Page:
The NATO commander, Lord Robertson, has said that he’s seen "conclusive proof" of bin Laden’s involvement … but this was only one day after he said that NATO "needs no proof from an ally". Not to be outdone, Russian president Putin said he "needs no proof" to go after bin Laden, and presumably the rebellious Chechen people in general. But the nations that can really help with bin Laden, especially Afghanistan and Pakistan and Iran and China, and third-world nations generally, are rightly demanding evidence.
Likewise, this safety in numbers can only come if the UN remains in control of bringing any remaining perpetrators to justice, rather than merely having the Security Council issue US authorities a blank check to act as they like. And the US must immediately pay its outstanding dues to the UN—for a change, in the name of self-defense, let’s have some "bipartisanship" where the Congressional antiDemocrats bend a little, instead of only the Congressional antiRepublicans.
Finally, to forge international unity (and so increase US safety) the US must overcome the widespread international view that the US is not serious about eradicating "terrorism", but only about fighting against terrorism from official US enemies rather than official US friends, and from the US itself. Shorn of double standards that only serve to undermine international consensus, "terrorism" means deliberately harming or threatening innocents to achieve political ends. When Ann Arbor’s own Madeleine Albright said on 60 Minutes that the US government made a "hard choice" that the death of half a million Iraqi children should die because the US isn’t happy with Saddam Hussein, and that the price was "worth it", she is confessing that the killing is deliberate. When former UN representative Bill Richardson says that the sanctions will remain as long as Hussein is in power, this is a confession that the deaths have nothing to do with whether Saddam Hussein builds "palaces" or makes life breezy for UN arms inspectors.
US politicians have for years blocked the formation of an International Criminal Court, officially objecting that US personnel might be tried for international crimes. In effect, our government has ruined the international ability to prosecute the Pinochets and Husseins and Sankohs and bin Ladens of the world in order to protect the Kissingers and Bushes and Albrights and Clintons of the country. This endangers us further. Is shielding Kissinger or Albright from prosecution worth your family’s life? If we really want the Taliban to extradite bin Laden to international authorities, perhaps we should arrange a swap?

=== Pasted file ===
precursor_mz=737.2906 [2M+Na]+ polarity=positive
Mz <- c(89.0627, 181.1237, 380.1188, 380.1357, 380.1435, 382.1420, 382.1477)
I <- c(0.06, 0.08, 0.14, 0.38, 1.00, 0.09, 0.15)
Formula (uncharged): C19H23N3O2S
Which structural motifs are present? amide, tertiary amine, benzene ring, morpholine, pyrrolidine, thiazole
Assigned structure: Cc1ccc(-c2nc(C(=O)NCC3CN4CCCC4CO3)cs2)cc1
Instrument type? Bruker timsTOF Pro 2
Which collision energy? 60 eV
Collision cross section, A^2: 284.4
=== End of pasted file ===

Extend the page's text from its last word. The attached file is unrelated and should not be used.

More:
(2) Strengthen Defense
Shooting yourself in the foot
Our second principle of self-defense, the Strengthening Principle, says you need to strengthen your defenses if you can do so without thereby strengthening the source of the threat. Strengthening defenses means finding ways to reduce the chances that the perpetrators will harm you even if they try. But it’s important that gains in defense not be cancelled out by increasing the chance that perpetrators will try. And it’s also important that gains in defense against one threat not be cancelled out by losses in defense against other independent threats.
Here are a few examples of cancelling out gains in defense. Since the mass murders, handgun sales are way up around the country. GET REAL! This doesn’t help prevent airplane hijackings one bit, assuming—assuming—you can’t get the guns on board. But it does make it less likely that a bin Laden operative will successfully sneak into your garage and make off with your box cutter. Unfortunately, it makes it more likely that you will shoot off your foot or that your toddler will shoot your infant—and this is by far the bigger threat. Second, many people are trying to defend themselves by driving rather than flying, even though—GET REAL!—driving is statistically far more dangerous than flying, even when all the hijackings in history are factored in.